Regardless of the size of your data (big, small, or somewhere in between), chances are you're dealing in numbers, facts, and statistics for a large portion of your day. There are numbers we love ("That last big quarter? Show me THOSE numbers again!"), numbers we can't bear to see, ("That's the size of the cutback?!") and numbers we aspire to and dream about. ("THIS is where we're heading.")Data often decides things for us: what movies we might enjoy, what ads pop up on our computers, which "exclusive offers" we'll receive in the mail. It's simplistic to say it's all around us; more and more, it IS us. Down the road, perhaps we'll be saying that while the human body is made of 90% water, humanity is also composed of an infinite amount of data-point numbers. (Surely not too far down the road...)
But when is data more than data?
Communicating about data, as exciting and enlightening as the developments and information may be, is rife with pitfalls. Why? Because often we remember the numbers, and forget the human component. Somewhere, behind all of those mountains of stats, is one person making one click. Or one person in development in a lab. Or one person attempting to use a new program. So, why are we so afraid to bring the human component to our data?
Occasionally, people feel that straying from cold, hard facts lessens the importance of what they have to say; that somehow, a "human interest" factor in the discussion takes the gravitas away from the information: "Serious business is serious. We don't tell stories, stray from numbers, or discuss people."
But for people to relate to (and remember!) your numbers, you've got to humanize them.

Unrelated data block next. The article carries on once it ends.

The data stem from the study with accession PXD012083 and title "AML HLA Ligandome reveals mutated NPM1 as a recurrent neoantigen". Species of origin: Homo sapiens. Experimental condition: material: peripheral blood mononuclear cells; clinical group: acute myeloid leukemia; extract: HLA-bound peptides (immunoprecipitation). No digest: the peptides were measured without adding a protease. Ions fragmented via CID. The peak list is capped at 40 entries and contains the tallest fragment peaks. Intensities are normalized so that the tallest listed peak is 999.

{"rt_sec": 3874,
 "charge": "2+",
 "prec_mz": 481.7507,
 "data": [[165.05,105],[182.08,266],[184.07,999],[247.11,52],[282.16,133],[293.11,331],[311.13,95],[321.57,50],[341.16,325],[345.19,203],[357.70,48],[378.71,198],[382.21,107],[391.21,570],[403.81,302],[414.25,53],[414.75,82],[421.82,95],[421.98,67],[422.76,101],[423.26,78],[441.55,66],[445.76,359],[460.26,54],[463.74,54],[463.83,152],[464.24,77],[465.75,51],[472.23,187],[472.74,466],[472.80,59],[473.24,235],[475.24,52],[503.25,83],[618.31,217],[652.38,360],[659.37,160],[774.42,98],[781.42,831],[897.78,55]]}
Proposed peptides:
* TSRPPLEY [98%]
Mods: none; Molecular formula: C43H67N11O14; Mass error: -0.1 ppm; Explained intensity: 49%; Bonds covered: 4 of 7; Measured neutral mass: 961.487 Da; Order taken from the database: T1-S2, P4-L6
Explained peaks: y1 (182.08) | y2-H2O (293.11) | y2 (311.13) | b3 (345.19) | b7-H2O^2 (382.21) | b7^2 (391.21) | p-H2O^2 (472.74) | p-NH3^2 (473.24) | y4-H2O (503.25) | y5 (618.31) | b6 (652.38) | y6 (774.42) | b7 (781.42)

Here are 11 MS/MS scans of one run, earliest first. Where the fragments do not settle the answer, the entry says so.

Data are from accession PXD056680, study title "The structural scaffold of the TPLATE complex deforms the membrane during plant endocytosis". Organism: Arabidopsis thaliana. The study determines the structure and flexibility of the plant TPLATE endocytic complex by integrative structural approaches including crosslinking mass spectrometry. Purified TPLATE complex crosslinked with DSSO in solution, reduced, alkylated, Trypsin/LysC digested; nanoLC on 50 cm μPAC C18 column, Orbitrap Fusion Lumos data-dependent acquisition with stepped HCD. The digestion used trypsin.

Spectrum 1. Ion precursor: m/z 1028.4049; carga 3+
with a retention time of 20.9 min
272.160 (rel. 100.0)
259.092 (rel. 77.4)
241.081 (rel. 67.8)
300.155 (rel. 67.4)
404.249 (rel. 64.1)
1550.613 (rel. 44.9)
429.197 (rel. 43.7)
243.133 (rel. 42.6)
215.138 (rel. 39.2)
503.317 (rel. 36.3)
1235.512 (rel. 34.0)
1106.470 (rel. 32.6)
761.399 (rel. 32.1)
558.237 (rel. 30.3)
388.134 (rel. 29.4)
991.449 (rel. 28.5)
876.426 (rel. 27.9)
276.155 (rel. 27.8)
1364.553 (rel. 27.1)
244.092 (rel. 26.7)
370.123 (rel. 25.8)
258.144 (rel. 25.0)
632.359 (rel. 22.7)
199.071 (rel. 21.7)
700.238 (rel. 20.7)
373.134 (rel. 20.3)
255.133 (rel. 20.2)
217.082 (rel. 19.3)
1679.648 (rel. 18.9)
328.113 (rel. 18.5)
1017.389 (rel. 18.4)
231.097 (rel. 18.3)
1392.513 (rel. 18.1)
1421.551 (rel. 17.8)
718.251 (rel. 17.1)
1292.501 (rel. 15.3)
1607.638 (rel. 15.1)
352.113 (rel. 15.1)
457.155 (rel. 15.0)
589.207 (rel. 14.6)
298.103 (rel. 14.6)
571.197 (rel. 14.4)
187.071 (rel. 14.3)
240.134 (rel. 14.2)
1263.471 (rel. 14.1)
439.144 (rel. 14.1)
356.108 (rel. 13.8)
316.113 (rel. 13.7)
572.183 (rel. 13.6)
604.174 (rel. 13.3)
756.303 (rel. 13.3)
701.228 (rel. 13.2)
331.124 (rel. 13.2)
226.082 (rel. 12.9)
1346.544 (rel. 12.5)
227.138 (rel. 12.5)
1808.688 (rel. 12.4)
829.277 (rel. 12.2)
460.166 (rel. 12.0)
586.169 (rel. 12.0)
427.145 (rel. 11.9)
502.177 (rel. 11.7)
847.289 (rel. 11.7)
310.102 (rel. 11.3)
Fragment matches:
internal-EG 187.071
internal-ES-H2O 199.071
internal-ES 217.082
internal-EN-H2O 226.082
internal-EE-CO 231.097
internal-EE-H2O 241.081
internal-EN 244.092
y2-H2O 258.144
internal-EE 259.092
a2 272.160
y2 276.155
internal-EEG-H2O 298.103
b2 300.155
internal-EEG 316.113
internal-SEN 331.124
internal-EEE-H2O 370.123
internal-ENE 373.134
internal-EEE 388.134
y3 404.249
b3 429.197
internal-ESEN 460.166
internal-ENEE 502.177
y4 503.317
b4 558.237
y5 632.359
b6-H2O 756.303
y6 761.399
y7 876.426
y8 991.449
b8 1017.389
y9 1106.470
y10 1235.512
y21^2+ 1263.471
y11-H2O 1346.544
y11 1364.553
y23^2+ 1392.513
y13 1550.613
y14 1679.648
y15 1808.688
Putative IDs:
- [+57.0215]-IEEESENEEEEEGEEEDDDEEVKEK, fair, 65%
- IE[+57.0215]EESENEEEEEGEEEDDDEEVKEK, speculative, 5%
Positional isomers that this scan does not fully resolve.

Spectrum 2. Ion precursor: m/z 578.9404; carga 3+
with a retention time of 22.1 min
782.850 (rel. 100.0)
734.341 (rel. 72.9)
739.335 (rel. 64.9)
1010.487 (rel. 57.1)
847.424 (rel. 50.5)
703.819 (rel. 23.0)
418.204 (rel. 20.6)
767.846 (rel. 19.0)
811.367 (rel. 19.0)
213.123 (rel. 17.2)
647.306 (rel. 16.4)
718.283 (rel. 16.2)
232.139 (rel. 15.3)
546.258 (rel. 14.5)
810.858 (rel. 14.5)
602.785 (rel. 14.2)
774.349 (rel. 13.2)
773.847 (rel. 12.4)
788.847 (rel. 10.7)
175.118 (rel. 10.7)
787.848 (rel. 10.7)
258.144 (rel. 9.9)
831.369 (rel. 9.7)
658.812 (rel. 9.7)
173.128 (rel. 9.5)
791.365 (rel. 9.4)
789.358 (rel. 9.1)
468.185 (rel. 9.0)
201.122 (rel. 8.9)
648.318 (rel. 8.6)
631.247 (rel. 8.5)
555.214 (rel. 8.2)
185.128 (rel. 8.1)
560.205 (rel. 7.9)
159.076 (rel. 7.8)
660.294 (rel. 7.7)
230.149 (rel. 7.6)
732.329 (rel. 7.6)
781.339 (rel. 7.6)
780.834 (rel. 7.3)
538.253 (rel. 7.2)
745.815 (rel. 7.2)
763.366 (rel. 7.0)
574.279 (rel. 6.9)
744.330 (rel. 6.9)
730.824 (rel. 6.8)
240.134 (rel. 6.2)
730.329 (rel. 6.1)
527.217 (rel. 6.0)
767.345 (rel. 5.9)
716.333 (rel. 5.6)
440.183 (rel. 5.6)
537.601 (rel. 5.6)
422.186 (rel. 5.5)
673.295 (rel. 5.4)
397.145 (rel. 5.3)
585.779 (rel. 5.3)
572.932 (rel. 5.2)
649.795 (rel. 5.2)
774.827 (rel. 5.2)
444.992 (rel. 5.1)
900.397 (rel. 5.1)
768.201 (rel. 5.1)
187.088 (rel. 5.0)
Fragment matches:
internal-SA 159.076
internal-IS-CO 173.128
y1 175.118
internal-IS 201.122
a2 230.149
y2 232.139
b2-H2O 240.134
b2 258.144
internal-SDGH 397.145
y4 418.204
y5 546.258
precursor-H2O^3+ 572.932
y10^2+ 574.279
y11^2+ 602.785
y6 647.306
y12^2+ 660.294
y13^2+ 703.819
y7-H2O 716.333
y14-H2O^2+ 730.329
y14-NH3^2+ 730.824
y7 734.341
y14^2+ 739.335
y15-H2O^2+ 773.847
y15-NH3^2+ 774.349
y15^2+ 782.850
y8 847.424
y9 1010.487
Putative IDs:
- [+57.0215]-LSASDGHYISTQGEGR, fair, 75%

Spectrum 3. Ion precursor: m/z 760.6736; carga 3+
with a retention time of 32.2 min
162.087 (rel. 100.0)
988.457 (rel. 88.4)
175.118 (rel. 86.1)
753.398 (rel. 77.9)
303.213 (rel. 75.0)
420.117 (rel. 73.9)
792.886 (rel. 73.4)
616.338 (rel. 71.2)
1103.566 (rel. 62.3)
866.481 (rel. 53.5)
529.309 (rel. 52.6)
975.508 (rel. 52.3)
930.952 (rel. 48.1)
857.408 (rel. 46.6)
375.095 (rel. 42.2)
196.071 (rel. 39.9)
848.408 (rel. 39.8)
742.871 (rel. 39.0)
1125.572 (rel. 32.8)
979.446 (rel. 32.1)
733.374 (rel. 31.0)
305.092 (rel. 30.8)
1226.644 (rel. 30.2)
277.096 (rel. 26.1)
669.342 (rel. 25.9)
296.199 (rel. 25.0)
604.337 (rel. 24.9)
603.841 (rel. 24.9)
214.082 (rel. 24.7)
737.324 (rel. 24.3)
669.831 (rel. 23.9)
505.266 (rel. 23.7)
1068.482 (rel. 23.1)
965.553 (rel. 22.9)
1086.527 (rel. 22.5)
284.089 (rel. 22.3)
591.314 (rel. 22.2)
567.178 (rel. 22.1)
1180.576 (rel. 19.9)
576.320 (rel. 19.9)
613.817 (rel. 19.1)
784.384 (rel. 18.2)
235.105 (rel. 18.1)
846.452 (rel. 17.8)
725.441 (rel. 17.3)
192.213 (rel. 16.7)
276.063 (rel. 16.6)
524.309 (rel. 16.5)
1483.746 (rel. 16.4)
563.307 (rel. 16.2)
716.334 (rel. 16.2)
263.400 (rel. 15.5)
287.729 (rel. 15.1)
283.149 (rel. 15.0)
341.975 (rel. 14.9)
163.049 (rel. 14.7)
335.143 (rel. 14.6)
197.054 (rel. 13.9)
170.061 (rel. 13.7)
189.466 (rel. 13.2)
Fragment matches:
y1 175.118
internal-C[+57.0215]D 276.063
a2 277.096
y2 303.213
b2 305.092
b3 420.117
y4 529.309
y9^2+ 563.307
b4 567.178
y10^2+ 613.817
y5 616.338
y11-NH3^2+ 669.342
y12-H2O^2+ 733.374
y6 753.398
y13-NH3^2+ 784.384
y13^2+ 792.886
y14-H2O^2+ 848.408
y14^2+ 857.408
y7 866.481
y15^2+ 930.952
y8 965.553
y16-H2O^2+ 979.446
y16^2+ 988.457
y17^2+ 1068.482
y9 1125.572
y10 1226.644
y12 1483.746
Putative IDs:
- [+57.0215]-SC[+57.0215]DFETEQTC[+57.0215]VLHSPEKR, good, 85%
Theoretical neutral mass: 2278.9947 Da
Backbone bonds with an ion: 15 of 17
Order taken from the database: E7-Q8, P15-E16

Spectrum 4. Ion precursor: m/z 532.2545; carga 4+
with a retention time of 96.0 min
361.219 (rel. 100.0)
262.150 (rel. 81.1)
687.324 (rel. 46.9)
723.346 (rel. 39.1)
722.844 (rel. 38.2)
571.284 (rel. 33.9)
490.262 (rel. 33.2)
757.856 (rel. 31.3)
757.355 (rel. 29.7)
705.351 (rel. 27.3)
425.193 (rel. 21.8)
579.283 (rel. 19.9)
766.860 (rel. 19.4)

How can you humanize your information, and make your data more than data? Here are some presentation skills training ideas for you to try:
1. Visualize it: Instead of filling a slide with numbers and charts, try filling it with a supporting image. I was recently chatting with a former ad executive who was bemoaning slides of data-heavy charts filled with "tons of multicolored lines- what is that? 2008? 2009? What does that say?" But what if you could come up with an image for your audience that could set the tone for you? Be brave and try selecting a representative image to back up your data, rather than an overblown chart. Encourage your audience to listen to you and your words, rather than get lost in a sea of visual numbers.
Not feeling brave enough to go bold with a way out-of-the-box image? Boil down that chart. For example, showing results for a great quarter? Summarize it visually with an up arrow and the most important number in the chart. Let you, the human speaking, communicate with your audience to fill-in the rest.
2. Give it a human face: Yes, we talk about storytelling all of the time, but it is a boon to big data. Stories help your audience relate to and remember your information (in fact, they are 20% more likely to remember facts wrapped in a story...), and they give the audience a moment to refresh their minds with a break from stats. Stuck as to what story to tell about your numbers? Try:
- The story of one person who has benefited from your findings.
- The story of "the pain" that caused you to do the research/develop something new.
- The story of your interaction with this data - what has it taught you that you didn't know before?
3. Break the fourth wall: Actors talk about the concept of "the fourth wall" — the accepted convention of an invisible barrier between someone on stage and the audience. No doubt you've felt it any time you've stood in front of others to speak — even though it's not a real, physical thing, you can feel the separation between speaker and listener.
When actors speak directly TO the audience, they call that "breaking the fourth wall." They're cutting through the invisible barrier of the stage and connecting with the actual audience in the theatre, not just the other actors in the play.
To humanize data-heavy info, you should ALWAYS be breaking the fourth wall. If you are presenting, and you feel shut-off from the rest of the room by either a physical barrier (a lectern, for example), a lack of eye contact, or negative body postures, you've missed out on making a human connection. Step out from behind the barrier, open up your physicality, and deliver that content right in the eyes of your audience. Suddenly, you've gone from a removed and distant number drone, to a human face behind your important information.